She sold corn, lupin, and sesame paste
swirled in molasses
with a mouth full of brittle teeth,
skin the color of a drought, pale dust
and a green line tattooed her chin
with circles on both sides,
a caterpillar stretched thin,
on a sunlit street
with a piece of cardboard swinging
like wings above date trees,
palms face God, trembling
like driftwood, traveling down the Nile
towards the North
selling molasses and raisins
the only things we should have left in the sun to dry.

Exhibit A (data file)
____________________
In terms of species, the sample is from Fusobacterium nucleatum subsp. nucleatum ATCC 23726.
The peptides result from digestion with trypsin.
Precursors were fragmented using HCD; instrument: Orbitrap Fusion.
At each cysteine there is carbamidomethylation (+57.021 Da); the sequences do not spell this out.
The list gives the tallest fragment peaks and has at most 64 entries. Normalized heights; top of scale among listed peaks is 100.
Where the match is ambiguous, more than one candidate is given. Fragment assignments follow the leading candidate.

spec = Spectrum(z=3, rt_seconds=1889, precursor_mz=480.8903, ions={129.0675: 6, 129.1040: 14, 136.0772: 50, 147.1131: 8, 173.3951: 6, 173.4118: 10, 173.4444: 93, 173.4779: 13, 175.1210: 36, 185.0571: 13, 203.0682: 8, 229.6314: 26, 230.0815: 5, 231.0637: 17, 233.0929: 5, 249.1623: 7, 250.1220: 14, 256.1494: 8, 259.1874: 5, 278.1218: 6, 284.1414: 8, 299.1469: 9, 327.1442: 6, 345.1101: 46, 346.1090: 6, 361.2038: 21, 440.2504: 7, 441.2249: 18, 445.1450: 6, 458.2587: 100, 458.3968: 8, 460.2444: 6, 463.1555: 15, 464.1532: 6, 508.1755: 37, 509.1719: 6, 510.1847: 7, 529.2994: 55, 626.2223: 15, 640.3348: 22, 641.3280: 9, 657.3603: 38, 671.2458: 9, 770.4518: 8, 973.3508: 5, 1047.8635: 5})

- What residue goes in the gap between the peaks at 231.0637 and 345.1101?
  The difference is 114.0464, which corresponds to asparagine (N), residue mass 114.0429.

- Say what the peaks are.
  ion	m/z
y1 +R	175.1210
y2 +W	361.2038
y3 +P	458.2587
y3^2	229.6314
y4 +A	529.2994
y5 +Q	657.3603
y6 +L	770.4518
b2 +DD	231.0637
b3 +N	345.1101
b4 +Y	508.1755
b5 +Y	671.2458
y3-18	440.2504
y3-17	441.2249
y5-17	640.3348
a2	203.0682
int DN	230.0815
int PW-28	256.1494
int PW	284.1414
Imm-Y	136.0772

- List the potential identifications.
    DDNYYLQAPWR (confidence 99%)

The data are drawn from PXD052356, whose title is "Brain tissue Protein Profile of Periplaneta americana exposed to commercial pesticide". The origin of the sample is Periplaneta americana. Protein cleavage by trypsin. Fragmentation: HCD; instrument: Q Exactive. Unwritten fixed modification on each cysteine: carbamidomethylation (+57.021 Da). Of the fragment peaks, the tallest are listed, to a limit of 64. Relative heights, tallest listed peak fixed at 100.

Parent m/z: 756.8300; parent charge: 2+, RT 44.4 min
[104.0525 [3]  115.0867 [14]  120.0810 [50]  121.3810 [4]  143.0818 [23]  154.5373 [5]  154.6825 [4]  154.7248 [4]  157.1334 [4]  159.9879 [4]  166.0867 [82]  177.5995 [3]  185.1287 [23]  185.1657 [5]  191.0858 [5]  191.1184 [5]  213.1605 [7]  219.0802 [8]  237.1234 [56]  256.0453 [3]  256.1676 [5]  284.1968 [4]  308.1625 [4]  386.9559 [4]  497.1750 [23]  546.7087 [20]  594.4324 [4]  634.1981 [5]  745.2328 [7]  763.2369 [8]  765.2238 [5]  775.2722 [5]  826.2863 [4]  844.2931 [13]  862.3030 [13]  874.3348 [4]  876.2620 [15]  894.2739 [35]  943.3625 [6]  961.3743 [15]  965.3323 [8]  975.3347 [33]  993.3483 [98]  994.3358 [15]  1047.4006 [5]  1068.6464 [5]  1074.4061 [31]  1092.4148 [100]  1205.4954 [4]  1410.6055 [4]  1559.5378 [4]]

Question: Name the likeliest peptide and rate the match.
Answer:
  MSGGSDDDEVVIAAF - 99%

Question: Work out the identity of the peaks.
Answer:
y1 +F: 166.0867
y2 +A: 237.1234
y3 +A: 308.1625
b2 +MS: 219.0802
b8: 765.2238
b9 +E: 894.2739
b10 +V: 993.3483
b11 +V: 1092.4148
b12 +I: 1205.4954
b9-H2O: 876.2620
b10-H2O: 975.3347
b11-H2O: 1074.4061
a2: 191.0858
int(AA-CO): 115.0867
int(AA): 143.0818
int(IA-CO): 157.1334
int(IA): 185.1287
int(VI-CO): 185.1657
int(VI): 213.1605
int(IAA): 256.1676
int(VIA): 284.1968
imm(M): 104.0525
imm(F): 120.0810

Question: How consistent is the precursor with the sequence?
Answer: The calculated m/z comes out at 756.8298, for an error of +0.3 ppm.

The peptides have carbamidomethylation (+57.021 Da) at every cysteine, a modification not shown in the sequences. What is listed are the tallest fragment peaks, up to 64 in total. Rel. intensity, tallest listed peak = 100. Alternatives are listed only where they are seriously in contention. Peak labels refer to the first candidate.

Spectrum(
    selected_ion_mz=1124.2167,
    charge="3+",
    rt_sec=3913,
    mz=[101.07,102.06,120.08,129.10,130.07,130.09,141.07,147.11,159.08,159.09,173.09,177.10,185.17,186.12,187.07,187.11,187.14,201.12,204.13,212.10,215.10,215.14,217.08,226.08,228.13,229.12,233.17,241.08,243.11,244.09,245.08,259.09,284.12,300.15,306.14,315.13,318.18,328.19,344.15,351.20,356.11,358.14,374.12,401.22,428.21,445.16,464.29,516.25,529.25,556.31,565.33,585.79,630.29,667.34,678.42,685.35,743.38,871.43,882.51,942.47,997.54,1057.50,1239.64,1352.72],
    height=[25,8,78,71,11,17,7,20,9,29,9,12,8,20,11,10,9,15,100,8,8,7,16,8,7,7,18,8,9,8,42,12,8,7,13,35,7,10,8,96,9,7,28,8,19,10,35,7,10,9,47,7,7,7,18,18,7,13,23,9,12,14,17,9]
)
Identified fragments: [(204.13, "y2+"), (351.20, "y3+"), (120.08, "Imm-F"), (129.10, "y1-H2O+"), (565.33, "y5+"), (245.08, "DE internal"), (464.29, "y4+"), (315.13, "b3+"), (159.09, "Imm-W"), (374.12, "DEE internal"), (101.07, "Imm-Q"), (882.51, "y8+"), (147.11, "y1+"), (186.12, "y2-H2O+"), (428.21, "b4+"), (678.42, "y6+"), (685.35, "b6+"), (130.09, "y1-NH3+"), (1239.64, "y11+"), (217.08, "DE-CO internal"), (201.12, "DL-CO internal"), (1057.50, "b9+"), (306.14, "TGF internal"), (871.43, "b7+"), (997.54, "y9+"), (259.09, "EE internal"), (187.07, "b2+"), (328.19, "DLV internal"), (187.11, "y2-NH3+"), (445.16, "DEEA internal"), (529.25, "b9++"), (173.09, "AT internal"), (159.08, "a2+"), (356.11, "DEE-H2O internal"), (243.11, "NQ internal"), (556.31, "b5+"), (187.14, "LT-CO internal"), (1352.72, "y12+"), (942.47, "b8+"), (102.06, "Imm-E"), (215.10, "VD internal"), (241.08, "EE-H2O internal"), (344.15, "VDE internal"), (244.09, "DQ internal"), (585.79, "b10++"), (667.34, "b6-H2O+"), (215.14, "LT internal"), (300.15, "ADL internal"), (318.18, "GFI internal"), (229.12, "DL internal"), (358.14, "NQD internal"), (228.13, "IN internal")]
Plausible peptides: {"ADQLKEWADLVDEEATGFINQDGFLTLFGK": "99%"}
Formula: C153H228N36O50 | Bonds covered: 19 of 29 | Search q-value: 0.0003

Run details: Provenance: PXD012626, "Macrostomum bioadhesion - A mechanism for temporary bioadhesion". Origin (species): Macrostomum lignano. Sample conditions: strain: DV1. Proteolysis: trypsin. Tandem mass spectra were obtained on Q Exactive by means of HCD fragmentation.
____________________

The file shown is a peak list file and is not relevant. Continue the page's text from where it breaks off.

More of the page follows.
Belal Mobarak was born in Alexandria, Egypt. Raised in Queens. He is the middle child and the son of a great storyteller. Writing is how he learned to finish his stories, and poetry is how he learned to tell them with the least amount of words possible. Recently selected as a finalist in Brutal Nation’s Competition for Writers of Color, you can find his work published in Columbia Poetry Review, Newtown Literary, Blueshift Journal, Flock, Apogee, and others. He currently works for Higher Education in New York City. You may find more of his work here.